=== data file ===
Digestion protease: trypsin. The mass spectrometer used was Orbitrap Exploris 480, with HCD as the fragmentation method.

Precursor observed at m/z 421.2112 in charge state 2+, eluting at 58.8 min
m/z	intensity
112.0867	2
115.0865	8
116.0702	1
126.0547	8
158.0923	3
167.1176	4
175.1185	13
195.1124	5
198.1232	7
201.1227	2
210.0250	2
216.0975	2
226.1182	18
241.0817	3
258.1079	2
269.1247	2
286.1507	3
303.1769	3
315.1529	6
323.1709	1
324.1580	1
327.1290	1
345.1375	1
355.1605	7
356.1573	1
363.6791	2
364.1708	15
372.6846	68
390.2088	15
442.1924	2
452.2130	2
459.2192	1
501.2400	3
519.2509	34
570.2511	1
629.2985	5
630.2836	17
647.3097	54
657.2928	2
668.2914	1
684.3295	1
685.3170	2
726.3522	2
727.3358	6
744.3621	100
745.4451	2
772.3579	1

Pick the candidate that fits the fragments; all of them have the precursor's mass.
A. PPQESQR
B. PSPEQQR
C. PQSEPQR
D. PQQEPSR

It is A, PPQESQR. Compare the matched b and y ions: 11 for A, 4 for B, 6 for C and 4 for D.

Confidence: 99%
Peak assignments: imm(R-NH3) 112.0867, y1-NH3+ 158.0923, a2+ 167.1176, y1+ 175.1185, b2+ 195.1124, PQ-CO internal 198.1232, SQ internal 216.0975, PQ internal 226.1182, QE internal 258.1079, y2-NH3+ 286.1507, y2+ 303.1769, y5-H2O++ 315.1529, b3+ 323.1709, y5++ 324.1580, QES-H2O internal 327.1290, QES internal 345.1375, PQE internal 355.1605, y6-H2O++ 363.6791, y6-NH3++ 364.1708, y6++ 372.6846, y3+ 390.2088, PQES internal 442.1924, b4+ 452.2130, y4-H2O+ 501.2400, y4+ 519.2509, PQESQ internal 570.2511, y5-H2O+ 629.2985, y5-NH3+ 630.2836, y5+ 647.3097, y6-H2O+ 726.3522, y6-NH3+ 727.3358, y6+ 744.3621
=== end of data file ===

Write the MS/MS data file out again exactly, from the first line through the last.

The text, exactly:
Digestion protease: trypsin. The mass spectrometer used was Orbitrap Exploris 480, with HCD as the fragmentation method.

Precursor observed at m/z 421.2112 in charge state 2+, eluting at 58.8 min
m/z	intensity
112.0867	2
115.0865	8
116.0702	1
126.0547	8
158.0923	3
167.1176	4
175.1185	13
195.1124	5
198.1232	7
201.1227	2
210.0250	2
216.0975	2
226.1182	18
241.0817	3
258.1079	2
269.1247	2
286.1507	3
303.1769	3
315.1529	6
323.1709	1
324.1580	1
327.1290	1
345.1375	1
355.1605	7
356.1573	1
363.6791	2
364.1708	15
372.6846	68
390.2088	15
442.1924	2
452.2130	2
459.2192	1
501.2400	3
519.2509	34
570.2511	1
629.2985	5
630.2836	17
647.3097	54
657.2928	2
668.2914	1
684.3295	1
685.3170	2
726.3522	2
727.3358	6
744.3621	100
745.4451	2
772.3579	1

Pick the candidate that fits the fragments; all of them have the precursor's mass.
A. PPQESQR
B. PSPEQQR
C. PQSEPQR
D. PQQEPSR

It is A, PPQESQR. Compare the matched b and y ions: 11 for A, 4 for B, 6 for C and 4 for D.

Confidence: 99%
Peak assignments: imm(R-NH3) 112.0867, y1-NH3+ 158.0923, a2+ 167.1176, y1+ 175.1185, b2+ 195.1124, PQ-CO internal 198.1232, SQ internal 216.0975, PQ internal 226.1182, QE internal 258.1079, y2-NH3+ 286.1507, y2+ 303.1769, y5-H2O++ 315.1529, b3+ 323.1709, y5++ 324.1580, QES-H2O internal 327.1290, QES internal 345.1375, PQE internal 355.1605, y6-H2O++ 363.6791, y6-NH3++ 364.1708, y6++ 372.6846, y3+ 390.2088, PQES internal 442.1924, b4+ 452.2130, y4-H2O+ 501.2400, y4+ 519.2509, PQESQ internal 570.2511, y5-H2O+ 629.2985, y5-NH3+ 630.2836, y5+ 647.3097, y6-H2O+ 726.3522, y6-NH3+ 727.3358, y6+ 744.3621